HHS Moves to Revisit Gay Blood Donor Ban
The Obama administration says it will review the decades-old policy that prohibits men who have sex with men—known as MSM—from donating blood.
The U.S. Department of Health and Human Services will conduct an “evidence-based evaluation” of the ban, which was enacted in 1985 to reduce the risk of HIV transmission in the nation’s blood supply.
HHS says it needs to study four specific areas before considering a policy change, which include: comparing the risk of contamination in the current donor population to that of the prospective donor pool; determining the root cause of “accidental release” of blood not cleared for use; making sure potential donors understand the current setup, while also getting MSM to comply with modified criteria for donating; AND FINALLY creating alternative strategies to screen MSM that would assure blood safety and accurate data collection.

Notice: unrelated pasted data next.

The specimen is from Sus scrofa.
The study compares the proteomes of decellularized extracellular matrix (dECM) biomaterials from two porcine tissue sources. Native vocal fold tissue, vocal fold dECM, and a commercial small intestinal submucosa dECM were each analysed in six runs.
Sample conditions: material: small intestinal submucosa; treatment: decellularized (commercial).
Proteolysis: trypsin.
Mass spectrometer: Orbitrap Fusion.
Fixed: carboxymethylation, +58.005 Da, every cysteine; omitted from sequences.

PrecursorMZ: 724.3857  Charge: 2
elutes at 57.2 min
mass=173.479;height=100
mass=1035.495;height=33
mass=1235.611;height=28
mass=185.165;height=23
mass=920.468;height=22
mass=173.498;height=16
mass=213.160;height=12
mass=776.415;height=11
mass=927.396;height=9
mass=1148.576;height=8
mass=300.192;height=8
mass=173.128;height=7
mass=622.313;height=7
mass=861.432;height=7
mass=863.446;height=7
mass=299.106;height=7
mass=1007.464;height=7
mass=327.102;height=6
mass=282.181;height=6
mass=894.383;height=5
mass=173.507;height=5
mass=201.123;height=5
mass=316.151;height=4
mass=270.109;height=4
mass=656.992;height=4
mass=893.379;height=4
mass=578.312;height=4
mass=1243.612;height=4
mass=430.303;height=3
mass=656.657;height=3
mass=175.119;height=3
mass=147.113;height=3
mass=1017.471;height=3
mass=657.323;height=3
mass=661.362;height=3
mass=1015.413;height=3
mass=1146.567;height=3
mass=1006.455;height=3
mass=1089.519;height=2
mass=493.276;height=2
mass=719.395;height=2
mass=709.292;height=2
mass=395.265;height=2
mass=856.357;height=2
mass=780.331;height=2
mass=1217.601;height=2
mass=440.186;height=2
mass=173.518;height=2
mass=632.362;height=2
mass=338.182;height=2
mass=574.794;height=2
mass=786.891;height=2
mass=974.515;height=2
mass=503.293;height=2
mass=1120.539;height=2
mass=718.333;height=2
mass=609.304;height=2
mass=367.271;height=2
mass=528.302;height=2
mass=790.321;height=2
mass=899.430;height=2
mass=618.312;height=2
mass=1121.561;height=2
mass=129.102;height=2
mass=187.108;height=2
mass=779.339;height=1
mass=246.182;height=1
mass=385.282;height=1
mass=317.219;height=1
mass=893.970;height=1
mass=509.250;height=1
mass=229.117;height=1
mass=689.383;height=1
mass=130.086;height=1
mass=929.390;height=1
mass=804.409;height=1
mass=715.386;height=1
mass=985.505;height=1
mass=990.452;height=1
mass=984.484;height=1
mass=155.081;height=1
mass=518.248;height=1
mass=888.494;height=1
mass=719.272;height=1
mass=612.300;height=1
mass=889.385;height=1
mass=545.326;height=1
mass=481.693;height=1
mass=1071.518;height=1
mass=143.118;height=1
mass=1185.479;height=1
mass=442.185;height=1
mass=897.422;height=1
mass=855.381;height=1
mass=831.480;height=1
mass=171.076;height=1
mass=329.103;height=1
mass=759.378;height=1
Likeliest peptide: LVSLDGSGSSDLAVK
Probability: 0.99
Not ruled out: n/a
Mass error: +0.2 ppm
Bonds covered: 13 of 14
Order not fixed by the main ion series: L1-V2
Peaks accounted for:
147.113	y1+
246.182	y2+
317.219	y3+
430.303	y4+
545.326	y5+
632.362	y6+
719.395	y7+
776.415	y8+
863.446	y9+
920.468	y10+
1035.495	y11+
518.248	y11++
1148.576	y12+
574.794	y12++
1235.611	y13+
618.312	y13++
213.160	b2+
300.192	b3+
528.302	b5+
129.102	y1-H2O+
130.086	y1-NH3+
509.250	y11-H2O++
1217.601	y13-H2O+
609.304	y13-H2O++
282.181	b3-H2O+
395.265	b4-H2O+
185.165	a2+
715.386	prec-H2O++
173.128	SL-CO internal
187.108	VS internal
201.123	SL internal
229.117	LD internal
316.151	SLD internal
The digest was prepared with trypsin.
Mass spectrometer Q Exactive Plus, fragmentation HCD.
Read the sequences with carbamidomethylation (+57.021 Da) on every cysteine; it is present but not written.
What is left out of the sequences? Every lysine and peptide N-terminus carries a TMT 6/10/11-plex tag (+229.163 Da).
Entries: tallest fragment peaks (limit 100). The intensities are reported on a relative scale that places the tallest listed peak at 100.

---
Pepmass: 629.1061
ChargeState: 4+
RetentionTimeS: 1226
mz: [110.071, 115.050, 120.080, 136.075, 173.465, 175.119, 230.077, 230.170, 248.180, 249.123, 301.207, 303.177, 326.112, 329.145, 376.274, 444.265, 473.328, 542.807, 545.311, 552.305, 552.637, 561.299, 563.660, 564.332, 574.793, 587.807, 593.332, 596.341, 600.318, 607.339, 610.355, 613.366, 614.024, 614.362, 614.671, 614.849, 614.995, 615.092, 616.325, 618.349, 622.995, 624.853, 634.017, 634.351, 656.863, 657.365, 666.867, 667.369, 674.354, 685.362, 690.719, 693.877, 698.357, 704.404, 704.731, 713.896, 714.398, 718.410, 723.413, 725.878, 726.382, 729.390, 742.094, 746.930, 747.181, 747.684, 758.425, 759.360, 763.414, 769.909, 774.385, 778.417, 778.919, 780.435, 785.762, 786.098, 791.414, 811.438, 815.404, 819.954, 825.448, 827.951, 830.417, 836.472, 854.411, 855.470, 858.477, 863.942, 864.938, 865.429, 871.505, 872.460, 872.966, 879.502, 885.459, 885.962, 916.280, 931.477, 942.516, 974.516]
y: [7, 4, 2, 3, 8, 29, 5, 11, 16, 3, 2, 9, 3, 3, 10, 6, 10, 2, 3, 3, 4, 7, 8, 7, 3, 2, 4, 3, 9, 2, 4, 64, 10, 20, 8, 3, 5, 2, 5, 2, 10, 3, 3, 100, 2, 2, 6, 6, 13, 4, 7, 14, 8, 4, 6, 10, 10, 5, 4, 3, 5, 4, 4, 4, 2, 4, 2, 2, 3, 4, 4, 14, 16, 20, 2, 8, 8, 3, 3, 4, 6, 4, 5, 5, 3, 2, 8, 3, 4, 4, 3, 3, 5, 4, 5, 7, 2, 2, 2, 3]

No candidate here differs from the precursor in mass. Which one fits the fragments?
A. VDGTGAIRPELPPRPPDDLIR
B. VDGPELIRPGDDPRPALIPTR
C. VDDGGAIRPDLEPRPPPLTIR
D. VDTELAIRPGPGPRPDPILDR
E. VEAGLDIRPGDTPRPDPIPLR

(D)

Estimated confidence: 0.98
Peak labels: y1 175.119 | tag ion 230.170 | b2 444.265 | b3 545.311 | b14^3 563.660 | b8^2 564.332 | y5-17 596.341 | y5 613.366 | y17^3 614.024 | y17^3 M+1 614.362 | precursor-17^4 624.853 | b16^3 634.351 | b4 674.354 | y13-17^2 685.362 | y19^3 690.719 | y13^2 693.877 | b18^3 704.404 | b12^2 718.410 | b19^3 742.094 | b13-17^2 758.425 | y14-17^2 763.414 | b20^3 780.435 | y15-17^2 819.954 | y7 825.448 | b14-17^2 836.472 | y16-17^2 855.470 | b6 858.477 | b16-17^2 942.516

Nathan Schaefer is the Director of Public Policy at Gay Men’s Health Crisis. Schaefer says these areas of research will help create a national dialogue about the need to reform blood safety “much more broadly.” He also says that technological advances have helped his group make its case AGAINST the ban.
SCHAEFER: So if you consider how far we’ve come with our ability to detect HIV, it’s leaps and bounds away from where we were in the early 1980s before we had any kind of HIV testing. Now we can actually detect for HIV infection within 9 to 11 days.
Schaefer says GMHC looks forward to working with HHS in implementing any changes to what he calls an “antiquated” policy.